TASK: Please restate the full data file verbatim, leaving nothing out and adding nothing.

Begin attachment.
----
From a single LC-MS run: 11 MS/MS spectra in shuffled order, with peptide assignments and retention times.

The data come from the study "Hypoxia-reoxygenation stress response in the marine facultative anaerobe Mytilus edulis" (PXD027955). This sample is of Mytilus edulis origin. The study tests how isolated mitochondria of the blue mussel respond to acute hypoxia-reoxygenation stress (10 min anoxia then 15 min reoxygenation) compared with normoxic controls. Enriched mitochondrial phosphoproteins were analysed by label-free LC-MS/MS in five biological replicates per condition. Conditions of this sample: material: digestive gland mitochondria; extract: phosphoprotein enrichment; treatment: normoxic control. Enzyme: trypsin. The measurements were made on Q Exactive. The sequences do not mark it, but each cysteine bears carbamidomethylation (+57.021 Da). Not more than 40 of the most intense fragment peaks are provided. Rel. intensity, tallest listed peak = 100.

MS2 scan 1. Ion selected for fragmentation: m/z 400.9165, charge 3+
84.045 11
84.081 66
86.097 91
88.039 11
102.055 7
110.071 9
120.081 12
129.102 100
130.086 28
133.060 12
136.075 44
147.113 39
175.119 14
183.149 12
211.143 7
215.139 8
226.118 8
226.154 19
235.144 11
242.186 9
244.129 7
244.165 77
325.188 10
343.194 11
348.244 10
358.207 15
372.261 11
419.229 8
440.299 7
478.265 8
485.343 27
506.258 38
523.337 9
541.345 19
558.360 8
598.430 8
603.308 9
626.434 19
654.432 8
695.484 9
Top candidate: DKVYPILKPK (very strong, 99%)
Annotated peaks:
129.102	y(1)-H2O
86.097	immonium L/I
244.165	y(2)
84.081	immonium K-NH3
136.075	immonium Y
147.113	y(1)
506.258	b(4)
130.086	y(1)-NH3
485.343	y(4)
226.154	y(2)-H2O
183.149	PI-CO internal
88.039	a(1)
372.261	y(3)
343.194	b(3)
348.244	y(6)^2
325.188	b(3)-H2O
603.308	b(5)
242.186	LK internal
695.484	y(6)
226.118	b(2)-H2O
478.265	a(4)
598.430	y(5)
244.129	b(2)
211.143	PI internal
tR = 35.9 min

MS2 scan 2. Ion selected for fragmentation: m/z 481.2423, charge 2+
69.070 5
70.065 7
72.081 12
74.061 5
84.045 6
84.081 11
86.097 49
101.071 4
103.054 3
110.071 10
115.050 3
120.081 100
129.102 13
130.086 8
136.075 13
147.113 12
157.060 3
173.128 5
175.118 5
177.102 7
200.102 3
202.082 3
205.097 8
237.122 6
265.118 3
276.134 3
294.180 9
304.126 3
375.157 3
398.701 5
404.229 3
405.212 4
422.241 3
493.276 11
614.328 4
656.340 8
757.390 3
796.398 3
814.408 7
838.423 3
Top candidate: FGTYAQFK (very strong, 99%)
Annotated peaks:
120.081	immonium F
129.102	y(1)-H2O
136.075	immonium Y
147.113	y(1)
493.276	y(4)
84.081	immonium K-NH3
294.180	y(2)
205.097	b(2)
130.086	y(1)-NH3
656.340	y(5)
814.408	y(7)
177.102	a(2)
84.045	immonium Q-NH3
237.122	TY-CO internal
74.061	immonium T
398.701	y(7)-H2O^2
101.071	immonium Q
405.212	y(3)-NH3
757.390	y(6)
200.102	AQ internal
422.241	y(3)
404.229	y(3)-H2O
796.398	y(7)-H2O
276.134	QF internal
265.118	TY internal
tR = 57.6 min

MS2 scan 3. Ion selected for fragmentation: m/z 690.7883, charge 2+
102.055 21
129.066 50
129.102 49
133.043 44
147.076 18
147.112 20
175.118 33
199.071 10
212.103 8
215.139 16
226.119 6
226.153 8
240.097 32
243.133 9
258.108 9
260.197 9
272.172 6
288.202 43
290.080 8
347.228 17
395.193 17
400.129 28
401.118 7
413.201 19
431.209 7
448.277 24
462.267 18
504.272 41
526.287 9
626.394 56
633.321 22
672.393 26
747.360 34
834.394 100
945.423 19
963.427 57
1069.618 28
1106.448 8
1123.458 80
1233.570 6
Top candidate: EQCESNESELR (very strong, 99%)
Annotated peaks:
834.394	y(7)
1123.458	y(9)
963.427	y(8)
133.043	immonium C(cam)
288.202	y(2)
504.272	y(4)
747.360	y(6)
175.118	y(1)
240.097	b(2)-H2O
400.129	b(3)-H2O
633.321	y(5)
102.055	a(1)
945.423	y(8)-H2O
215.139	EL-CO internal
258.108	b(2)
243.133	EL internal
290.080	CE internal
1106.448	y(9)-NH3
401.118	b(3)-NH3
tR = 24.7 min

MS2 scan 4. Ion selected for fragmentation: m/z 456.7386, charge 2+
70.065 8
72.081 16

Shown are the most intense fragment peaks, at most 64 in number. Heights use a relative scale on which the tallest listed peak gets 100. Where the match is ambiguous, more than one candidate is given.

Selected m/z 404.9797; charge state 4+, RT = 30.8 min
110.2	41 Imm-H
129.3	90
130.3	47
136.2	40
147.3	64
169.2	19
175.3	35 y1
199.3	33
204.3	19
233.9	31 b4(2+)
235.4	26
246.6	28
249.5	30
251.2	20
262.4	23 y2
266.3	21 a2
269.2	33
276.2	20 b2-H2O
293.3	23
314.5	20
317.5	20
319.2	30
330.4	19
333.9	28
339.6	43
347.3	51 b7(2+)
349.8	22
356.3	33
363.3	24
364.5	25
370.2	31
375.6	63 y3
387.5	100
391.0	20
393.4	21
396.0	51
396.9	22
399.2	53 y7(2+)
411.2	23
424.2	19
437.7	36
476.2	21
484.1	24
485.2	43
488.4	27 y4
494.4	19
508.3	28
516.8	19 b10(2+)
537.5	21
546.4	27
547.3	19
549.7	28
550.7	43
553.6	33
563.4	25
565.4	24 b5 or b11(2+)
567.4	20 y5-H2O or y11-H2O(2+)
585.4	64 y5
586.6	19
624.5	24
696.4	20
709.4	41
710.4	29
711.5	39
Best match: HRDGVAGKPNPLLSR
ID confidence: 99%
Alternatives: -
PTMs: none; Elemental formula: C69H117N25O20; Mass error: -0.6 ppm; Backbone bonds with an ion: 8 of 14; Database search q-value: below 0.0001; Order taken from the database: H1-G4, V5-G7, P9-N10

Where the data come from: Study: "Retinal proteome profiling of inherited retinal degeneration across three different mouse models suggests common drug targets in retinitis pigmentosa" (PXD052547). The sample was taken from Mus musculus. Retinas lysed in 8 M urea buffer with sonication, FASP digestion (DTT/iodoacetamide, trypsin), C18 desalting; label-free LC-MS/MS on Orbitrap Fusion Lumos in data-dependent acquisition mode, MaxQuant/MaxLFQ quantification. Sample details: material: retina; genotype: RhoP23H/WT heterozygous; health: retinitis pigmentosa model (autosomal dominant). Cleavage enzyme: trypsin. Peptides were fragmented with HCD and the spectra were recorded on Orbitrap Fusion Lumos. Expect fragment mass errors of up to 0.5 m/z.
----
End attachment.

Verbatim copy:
From a single LC-MS run: 11 MS/MS spectra in shuffled order, with peptide assignments and retention times.

The data come from the study "Hypoxia-reoxygenation stress response in the marine facultative anaerobe Mytilus edulis" (PXD027955). This sample is of Mytilus edulis origin. The study tests how isolated mitochondria of the blue mussel respond to acute hypoxia-reoxygenation stress (10 min anoxia then 15 min reoxygenation) compared with normoxic controls. Enriched mitochondrial phosphoproteins were analysed by label-free LC-MS/MS in five biological replicates per condition. Conditions of this sample: material: digestive gland mitochondria; extract: phosphoprotein enrichment; treatment: normoxic control. Enzyme: trypsin. The measurements were made on Q Exactive. The sequences do not mark it, but each cysteine bears carbamidomethylation (+57.021 Da). Not more than 40 of the most intense fragment peaks are provided. Rel. intensity, tallest listed peak = 100.

MS2 scan 1. Ion selected for fragmentation: m/z 400.9165, charge 3+
84.045 11
84.081 66
86.097 91
88.039 11
102.055 7
110.071 9
120.081 12
129.102 100
130.086 28
133.060 12
136.075 44
147.113 39
175.119 14
183.149 12
211.143 7
215.139 8
226.118 8
226.154 19
235.144 11
242.186 9
244.129 7
244.165 77
325.188 10
343.194 11
348.244 10
358.207 15
372.261 11
419.229 8
440.299 7
478.265 8
485.343 27
506.258 38
523.337 9
541.345 19
558.360 8
598.430 8
603.308 9
626.434 19
654.432 8
695.484 9
Top candidate: DKVYPILKPK (very strong, 99%)
Annotated peaks:
129.102	y(1)-H2O
86.097	immonium L/I
244.165	y(2)
84.081	immonium K-NH3
136.075	immonium Y
147.113	y(1)
506.258	b(4)
130.086	y(1)-NH3
485.343	y(4)
226.154	y(2)-H2O
183.149	PI-CO internal
88.039	a(1)
372.261	y(3)
343.194	b(3)
348.244	y(6)^2
325.188	b(3)-H2O
603.308	b(5)
242.186	LK internal
695.484	y(6)
226.118	b(2)-H2O
478.265	a(4)
598.430	y(5)
244.129	b(2)
211.143	PI internal
tR = 35.9 min

MS2 scan 2. Ion selected for fragmentation: m/z 481.2423, charge 2+
69.070 5
70.065 7
72.081 12
74.061 5
84.045 6
84.081 11
86.097 49
101.071 4
103.054 3
110.071 10
115.050 3
120.081 100
129.102 13
130.086 8
136.075 13
147.113 12
157.060 3
173.128 5
175.118 5
177.102 7
200.102 3
202.082 3
205.097 8
237.122 6
265.118 3
276.134 3
294.180 9
304.126 3
375.157 3
398.701 5
404.229 3
405.212 4
422.241 3
493.276 11
614.328 4
656.340 8
757.390 3
796.398 3
814.408 7
838.423 3
Top candidate: FGTYAQFK (very strong, 99%)
Annotated peaks:
120.081	immonium F
129.102	y(1)-H2O
136.075	immonium Y
147.113	y(1)
493.276	y(4)
84.081	immonium K-NH3
294.180	y(2)
205.097	b(2)
130.086	y(1)-NH3
656.340	y(5)
814.408	y(7)
177.102	a(2)
84.045	immonium Q-NH3
237.122	TY-CO internal
74.061	immonium T
398.701	y(7)-H2O^2
101.071	immonium Q
405.212	y(3)-NH3
757.390	y(6)
200.102	AQ internal
422.241	y(3)
404.229	y(3)-H2O
796.398	y(7)-H2O
276.134	QF internal
265.118	TY internal
tR = 57.6 min

MS2 scan 3. Ion selected for fragmentation: m/z 690.7883, charge 2+
102.055 21
129.066 50
129.102 49
133.043 44
147.076 18
147.112 20
175.118 33
199.071 10
212.103 8
215.139 16
226.119 6
226.153 8
240.097 32
243.133 9
258.108 9
260.197 9
272.172 6
288.202 43
290.080 8
347.228 17
395.193 17
400.129 28
401.118 7
413.201 19
431.209 7
448.277 24
462.267 18
504.272 41
526.287 9
626.394 56
633.321 22
672.393 26
747.360 34
834.394 100
945.423 19
963.427 57
1069.618 28
1106.448 8
1123.458 80
1233.570 6
Top candidate: EQCESNESELR (very strong, 99%)
Annotated peaks:
834.394	y(7)
1123.458	y(9)
963.427	y(8)
133.043	immonium C(cam)
288.202	y(2)
504.272	y(4)
747.360	y(6)
175.118	y(1)
240.097	b(2)-H2O
400.129	b(3)-H2O
633.321	y(5)
102.055	a(1)
945.423	y(8)-H2O
215.139	EL-CO internal
258.108	b(2)
243.133	EL internal
290.080	CE internal
1106.448	y(9)-NH3
401.118	b(3)-NH3
tR = 24.7 min

MS2 scan 4. Ion selected for fragmentation: m/z 456.7386, charge 2+
70.065 8
72.081 16

Shown are the most intense fragment peaks, at most 64 in number. Heights use a relative scale on which the tallest listed peak gets 100. Where the match is ambiguous, more than one candidate is given.

Selected m/z 404.9797; charge state 4+, RT = 30.8 min
110.2	41 Imm-H
129.3	90
130.3	47
136.2	40
147.3	64
169.2	19
175.3	35 y1
199.3	33
204.3	19
233.9	31 b4(2+)
235.4	26
246.6	28
249.5	30
251.2	20
262.4	23 y2
266.3	21 a2
269.2	33
276.2	20 b2-H2O
293.3	23
314.5	20
317.5	20
319.2	30
330.4	19
333.9	28
339.6	43
347.3	51 b7(2+)
349.8	22
356.3	33
363.3	24
364.5	25
370.2	31
375.6	63 y3
387.5	100
391.0	20
393.4	21
396.0	51
396.9	22
399.2	53 y7(2+)
411.2	23
424.2	19
437.7	36
476.2	21
484.1	24
485.2	43
488.4	27 y4
494.4	19
508.3	28
516.8	19 b10(2+)
537.5	21
546.4	27
547.3	19
549.7	28
550.7	43
553.6	33
563.4	25
565.4	24 b5 or b11(2+)
567.4	20 y5-H2O or y11-H2O(2+)
585.4	64 y5
586.6	19
624.5	24
696.4	20
709.4	41
710.4	29
711.5	39
Best match: HRDGVAGKPNPLLSR
ID confidence: 99%
Alternatives: -
PTMs: none; Elemental formula: C69H117N25O20; Mass error: -0.6 ppm; Backbone bonds with an ion: 8 of 14; Database search q-value: below 0.0001; Order taken from the database: H1-G4, V5-G7, P9-N10

Where the data come from: Study: "Retinal proteome profiling of inherited retinal degeneration across three different mouse models suggests common drug targets in retinitis pigmentosa" (PXD052547). The sample was taken from Mus musculus. Retinas lysed in 8 M urea buffer with sonication, FASP digestion (DTT/iodoacetamide, trypsin), C18 desalting; label-free LC-MS/MS on Orbitrap Fusion Lumos in data-dependent acquisition mode, MaxQuant/MaxLFQ quantification. Sample details: material: retina; genotype: RhoP23H/WT heterozygous; health: retinitis pigmentosa model (autosomal dominant). Cleavage enzyme: trypsin. Peptides were fragmented with HCD and the spectra were recorded on Orbitrap Fusion Lumos. Expect fragment mass errors of up to 0.5 m/z.